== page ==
Tough new mortgage lending rules to be announced tomorrow are expected to hit millions of prospective first-time buyers as well as those in their 50s.
The regulations, designed to bring an end to the reckless borrowing of the past, are likely to mean those wanting to get on the property ladder continue to face high hurdles to take out loans.
The Council of Mortgage Lenders warned that it would mean today’s tight lending conditions remained a “permanent feature” of the property market. Among those affected by tomorrow’s announcement by the Financial Services Authority will be those looking to take out interest-only mortgages .
Because they have lower monthly repayments, these types of loans have in the past helped millions get onto the housing ladder. It is expected that under the new rules, these borrowers will in future have to show that they are saving a pot of money to pay off the capital when the mortgage matures.
Lenders would be required to check at least once during the term of the loan that the savings pot its still in place, it is thought. The changes being announced by the regulator are also expected to mean that lenders must make sure that a mortgage cannot be given out unless a homeowner will repay it before their 70th or 75th birthday.
It will pose difficulties for people who are in their 50s wanting to take out a typical 25-year mortgage. For example, a 55-year-old would struggle to obtain a home loan because it would not be paid off until they were 80.
Lenders have already started to cut back drastically on interest-only deals ahead of the widely-anticipated rules being introduced. Nationwide, Britain’s biggest mortgage lender, this month announced that it would stop offering such mortgages to new customers.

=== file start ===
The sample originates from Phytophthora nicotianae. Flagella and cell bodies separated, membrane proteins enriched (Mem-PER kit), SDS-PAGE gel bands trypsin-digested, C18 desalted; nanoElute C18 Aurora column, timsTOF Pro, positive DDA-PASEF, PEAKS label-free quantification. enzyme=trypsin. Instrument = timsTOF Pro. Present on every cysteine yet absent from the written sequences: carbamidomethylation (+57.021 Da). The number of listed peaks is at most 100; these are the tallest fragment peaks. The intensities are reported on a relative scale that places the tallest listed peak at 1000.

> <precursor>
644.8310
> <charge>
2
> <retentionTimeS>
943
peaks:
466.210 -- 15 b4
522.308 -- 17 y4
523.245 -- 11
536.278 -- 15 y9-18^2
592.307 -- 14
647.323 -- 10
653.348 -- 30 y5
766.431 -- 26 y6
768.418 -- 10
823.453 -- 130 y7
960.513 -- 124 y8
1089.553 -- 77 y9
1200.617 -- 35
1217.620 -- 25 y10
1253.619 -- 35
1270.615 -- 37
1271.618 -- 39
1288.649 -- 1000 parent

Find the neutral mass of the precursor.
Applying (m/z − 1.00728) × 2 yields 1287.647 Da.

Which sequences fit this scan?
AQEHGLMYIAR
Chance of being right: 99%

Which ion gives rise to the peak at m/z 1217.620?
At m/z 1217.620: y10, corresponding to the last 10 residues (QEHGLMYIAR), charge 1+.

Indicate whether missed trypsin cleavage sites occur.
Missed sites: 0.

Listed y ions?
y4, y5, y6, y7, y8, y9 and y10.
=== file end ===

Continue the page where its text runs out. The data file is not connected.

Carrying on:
Figures from the FSA indicate that of the 11.2 million home loans, around 43pc are interest-only deals.
Mark Harris, of mortgage broker SPF private clients, told the Daily Mail (LSE: DMGT.L - news) the new rules would pose further difficulties for those struggling to get on to the property ladder with many already delaying the move until the age of 35 because of problems getting finance.
The rules are also expected to make it harder for Britain’s millions of self-employed workers to obtain home loans, since they will have to provide more evidence of their earnings in the form of audited accounts which many will struggle to provide or do not have.
A spokesman for the Council of Mortgage Lenders said: “The FSA has already trailed the broad outline of the forthcoming regulatory changes for a long time, and the mortgage market has to a great extent already absorbed and planned for them. On the one hand, this means that consumers are unlikely to suffer significant additional impacts as a result of the changes.
“On the other hand, it also means that the relatively high hurdles for customers in getting a mortgage are likely to remain a permanent feature of the mortgage market.”
Figures from the council show how there has already been a dramatic fall in the number of loans handed out to buy a house. In August 2007, 103,000 mortgages were made available, while in August this year there were only 55,300.
It comes as a study revealed that half the population is worried about mortgage rates, with 26pc of those who have home loans fearing having their homes repossessed.
Some 54pc of people under 30 who do not own a home are worried about getting on the property ladder.